JEFFERSON CITY – More than 80 members of the Missouri House of Representatives have signed on to close a loophole that allows the abortion of late term babies.
House Majority Floor Leader Rep . Timothy Jones, R-Eureka, is sponsoring House Bill 213 which seeks to define the “viability” of an unborn child as well as defining situations in which the mother’s life would be endangered by continuing the pregnancy.
An identical companion bill, Senate Bill 65, was filed by Sen. Rob Mayer, R-Dexter and a member of First Baptist Church, Dexter, president pro tem of the Missouri Senate.
Mayer saw the successful passage of his Senate Bill 793 last year which requires abortion providers to counsel a prospective patient 24 hours ahead of time regarding her risks, medical procedures, the child’s development, and alternatives to abortion.
They must also give an expectant mother the chance to hear her baby’s heartbeat and to see its sonogram image.
However, the more specific regulations did not address the abortion of viable infants. That is what Mayer and Jones are attempting to clarify.
Of his commitment to pro-life issues, Mayer said, “Throughout my legislative career, I have worked tirelessly to take steps to protect the lives of our unborn children.
“Senate Bill 65 is an extension of that effort and would make sure that an abortion could not be performed, except in the case of a medical emergency putting the mother’s life at jeopardy, if the unborn child is more than 20 weeks old in fetal gestation and found viable.”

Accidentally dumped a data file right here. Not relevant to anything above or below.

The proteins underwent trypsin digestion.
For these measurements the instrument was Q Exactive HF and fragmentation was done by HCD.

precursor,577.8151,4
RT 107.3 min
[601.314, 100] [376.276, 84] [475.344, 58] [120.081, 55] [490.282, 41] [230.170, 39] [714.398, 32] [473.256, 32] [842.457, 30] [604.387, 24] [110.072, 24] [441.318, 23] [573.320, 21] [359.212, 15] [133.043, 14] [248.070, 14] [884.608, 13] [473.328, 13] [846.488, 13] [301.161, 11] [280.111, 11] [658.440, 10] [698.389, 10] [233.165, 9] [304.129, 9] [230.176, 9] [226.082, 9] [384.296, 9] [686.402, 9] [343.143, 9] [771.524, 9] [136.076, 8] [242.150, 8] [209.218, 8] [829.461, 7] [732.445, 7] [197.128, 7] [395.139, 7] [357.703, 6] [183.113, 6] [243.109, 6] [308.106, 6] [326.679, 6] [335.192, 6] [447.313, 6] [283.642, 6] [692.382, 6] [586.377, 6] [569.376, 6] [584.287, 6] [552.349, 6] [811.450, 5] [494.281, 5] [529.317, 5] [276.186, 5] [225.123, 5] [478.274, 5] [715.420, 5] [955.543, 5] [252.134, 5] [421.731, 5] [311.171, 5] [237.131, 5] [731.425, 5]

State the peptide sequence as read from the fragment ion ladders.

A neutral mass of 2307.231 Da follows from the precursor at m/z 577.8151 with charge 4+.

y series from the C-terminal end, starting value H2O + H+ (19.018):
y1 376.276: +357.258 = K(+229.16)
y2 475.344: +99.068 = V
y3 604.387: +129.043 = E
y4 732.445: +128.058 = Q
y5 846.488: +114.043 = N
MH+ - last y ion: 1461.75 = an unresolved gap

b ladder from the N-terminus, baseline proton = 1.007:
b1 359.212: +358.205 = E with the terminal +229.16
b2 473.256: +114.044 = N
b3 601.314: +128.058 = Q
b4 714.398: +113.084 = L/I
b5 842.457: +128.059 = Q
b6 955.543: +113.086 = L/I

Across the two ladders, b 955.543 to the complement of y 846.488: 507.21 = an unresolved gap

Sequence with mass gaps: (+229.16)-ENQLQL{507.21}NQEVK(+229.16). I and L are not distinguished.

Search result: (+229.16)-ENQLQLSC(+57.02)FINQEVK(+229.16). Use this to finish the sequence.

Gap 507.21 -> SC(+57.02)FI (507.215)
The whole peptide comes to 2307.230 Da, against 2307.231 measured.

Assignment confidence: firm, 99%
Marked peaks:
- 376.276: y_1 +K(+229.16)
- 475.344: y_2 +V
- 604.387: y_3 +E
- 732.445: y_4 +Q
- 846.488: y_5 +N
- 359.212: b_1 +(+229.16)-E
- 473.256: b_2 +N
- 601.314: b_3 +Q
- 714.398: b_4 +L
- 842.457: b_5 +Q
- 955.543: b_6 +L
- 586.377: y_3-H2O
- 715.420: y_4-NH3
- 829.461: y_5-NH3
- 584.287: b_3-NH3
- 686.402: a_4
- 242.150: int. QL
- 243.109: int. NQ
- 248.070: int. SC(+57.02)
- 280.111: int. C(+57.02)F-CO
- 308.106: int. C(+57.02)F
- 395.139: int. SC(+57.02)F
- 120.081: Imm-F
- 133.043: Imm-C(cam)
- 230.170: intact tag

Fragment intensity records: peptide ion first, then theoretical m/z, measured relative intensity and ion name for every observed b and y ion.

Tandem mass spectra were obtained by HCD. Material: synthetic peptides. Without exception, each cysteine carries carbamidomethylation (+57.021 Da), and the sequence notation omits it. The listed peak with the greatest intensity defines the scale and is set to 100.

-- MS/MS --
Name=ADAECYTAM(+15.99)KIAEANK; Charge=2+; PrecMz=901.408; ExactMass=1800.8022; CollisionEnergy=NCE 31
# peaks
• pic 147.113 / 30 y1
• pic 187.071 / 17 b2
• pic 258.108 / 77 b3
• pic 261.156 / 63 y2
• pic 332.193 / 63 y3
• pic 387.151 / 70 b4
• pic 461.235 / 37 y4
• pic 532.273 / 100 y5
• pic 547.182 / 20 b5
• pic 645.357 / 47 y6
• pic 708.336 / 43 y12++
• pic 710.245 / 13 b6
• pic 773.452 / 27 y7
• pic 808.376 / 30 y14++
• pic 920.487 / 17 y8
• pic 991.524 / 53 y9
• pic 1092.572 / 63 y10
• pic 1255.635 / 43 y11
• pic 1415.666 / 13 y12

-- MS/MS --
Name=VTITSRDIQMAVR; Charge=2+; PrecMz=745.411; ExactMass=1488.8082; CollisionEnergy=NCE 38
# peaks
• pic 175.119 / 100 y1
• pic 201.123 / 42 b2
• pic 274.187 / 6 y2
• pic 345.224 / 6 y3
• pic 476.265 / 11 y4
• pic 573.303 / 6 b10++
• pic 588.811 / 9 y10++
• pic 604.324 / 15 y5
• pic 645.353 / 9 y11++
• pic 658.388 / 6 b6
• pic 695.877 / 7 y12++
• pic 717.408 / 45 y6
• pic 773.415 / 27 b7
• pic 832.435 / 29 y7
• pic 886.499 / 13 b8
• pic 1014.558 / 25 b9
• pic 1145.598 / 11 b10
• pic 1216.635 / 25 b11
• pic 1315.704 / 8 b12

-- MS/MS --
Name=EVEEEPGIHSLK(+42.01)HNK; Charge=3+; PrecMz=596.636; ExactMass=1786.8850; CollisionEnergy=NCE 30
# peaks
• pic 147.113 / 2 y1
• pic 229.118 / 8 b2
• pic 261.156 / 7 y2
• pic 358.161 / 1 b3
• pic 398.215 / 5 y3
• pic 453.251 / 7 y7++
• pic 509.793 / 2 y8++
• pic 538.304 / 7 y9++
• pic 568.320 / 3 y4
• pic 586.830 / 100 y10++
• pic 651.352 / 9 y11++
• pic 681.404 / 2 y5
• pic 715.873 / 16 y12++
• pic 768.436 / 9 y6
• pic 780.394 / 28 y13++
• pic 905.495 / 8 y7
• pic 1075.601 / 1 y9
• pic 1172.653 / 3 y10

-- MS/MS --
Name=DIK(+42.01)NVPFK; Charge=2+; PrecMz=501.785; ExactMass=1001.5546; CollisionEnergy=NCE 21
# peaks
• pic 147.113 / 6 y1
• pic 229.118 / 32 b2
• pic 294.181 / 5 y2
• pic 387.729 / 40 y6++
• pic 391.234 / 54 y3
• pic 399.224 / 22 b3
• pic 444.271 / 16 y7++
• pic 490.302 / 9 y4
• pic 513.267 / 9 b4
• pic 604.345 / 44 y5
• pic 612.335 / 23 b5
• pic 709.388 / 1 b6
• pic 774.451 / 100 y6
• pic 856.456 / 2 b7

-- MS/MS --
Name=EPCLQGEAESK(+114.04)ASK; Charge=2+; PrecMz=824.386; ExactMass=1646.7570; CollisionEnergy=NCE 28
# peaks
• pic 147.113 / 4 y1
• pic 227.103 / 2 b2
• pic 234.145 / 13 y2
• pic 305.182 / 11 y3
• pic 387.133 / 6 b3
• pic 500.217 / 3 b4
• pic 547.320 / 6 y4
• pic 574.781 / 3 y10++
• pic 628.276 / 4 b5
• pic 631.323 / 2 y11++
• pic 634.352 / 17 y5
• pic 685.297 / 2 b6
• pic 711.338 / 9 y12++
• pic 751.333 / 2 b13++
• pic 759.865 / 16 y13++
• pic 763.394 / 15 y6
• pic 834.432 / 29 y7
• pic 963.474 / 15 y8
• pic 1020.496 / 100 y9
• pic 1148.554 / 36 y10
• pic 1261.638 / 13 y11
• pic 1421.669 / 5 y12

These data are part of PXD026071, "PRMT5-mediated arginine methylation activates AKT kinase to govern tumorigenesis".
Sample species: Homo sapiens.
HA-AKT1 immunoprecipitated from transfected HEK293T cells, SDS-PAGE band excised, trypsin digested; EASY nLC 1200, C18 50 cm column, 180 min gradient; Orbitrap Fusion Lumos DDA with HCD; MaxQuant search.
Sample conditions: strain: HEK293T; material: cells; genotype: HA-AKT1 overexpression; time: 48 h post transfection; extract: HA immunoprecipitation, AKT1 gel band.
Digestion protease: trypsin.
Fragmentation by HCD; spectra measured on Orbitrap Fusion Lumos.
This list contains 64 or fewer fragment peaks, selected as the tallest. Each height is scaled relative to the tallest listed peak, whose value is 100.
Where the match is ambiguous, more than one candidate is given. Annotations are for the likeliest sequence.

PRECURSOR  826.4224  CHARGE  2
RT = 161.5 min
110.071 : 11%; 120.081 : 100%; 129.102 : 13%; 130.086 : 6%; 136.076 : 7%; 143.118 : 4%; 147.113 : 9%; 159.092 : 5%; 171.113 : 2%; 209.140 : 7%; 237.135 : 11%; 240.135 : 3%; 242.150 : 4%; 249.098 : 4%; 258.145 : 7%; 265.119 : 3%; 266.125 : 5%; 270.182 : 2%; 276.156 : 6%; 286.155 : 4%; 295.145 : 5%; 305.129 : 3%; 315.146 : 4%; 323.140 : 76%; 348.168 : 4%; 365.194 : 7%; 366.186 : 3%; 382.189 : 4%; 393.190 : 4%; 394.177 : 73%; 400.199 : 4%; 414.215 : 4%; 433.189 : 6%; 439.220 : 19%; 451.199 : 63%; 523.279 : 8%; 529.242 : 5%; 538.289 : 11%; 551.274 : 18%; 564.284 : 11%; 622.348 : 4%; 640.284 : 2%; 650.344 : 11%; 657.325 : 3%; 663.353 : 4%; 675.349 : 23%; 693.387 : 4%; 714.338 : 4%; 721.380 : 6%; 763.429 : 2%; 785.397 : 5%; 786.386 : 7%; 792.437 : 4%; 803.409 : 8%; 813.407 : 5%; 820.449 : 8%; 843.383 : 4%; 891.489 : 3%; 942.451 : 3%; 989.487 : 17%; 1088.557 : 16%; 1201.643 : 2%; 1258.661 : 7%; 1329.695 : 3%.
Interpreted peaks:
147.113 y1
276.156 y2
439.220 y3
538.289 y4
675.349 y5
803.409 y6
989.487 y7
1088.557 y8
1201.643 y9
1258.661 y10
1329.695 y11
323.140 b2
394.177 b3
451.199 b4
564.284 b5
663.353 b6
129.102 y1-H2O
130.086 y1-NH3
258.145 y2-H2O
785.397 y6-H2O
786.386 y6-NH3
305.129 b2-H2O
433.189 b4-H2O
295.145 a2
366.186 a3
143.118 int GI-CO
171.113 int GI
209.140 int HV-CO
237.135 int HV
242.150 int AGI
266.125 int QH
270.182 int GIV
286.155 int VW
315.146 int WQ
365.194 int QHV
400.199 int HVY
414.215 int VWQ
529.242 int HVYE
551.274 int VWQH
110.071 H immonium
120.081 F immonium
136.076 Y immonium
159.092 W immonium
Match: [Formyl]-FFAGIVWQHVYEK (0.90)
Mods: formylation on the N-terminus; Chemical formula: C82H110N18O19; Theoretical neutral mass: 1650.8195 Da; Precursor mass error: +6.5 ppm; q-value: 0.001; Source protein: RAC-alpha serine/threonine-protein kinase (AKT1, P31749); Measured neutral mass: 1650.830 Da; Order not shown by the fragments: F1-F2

The term “viable” refers to the baby’s ability to survive outside the womb, with or without artificial support.
Only in a medical emergency could a viable unborn child be aborted unless the abortion were necessary to preserve the life of the mother.
Medical emergencies would include life-endangering physical disorders, physical illness, physical injury, or the risk of “substantial and irreversible impairment of a major bodily function” if the pregnancy is continued. The proposed legislation lists 11 systems which could be included in the definition of “major bodily function.”
“The purpose of this bill is to end late-term abortions as they stand in Missouri,” Jones said.
“Current Missouri law leaves a lot open for interpretation as to whether or not we truly do have a late-term abortion ban. We believe this bill closes the loopholes and prohibits late-term abortions, subject to the constitutional framework we have in the nation.”
Once a doctor determines the child to be viable and the mother’s life to be endangered, he or she must contact a second doctor to agree with the findings before performing an abortion. As with the abortion doctor, the second physician must have knowledge of accepted obstetrical and neonatal practices and must not be affiliated with the first doctor.
To perform a late term abortion without the safeguards of the law would be a Class C felony, punishable by at least one year in prison, a fine of $10,000-$50,000, and suspension of one’s medical license for three years.
“As much as some people may want us to seek to ban abortions altogether, we are really limited in going down that route because of current federal law,” said Jones.
“We want to pass a bill that will survive the court challenges.”
BARBARA SHOUN / contributing writer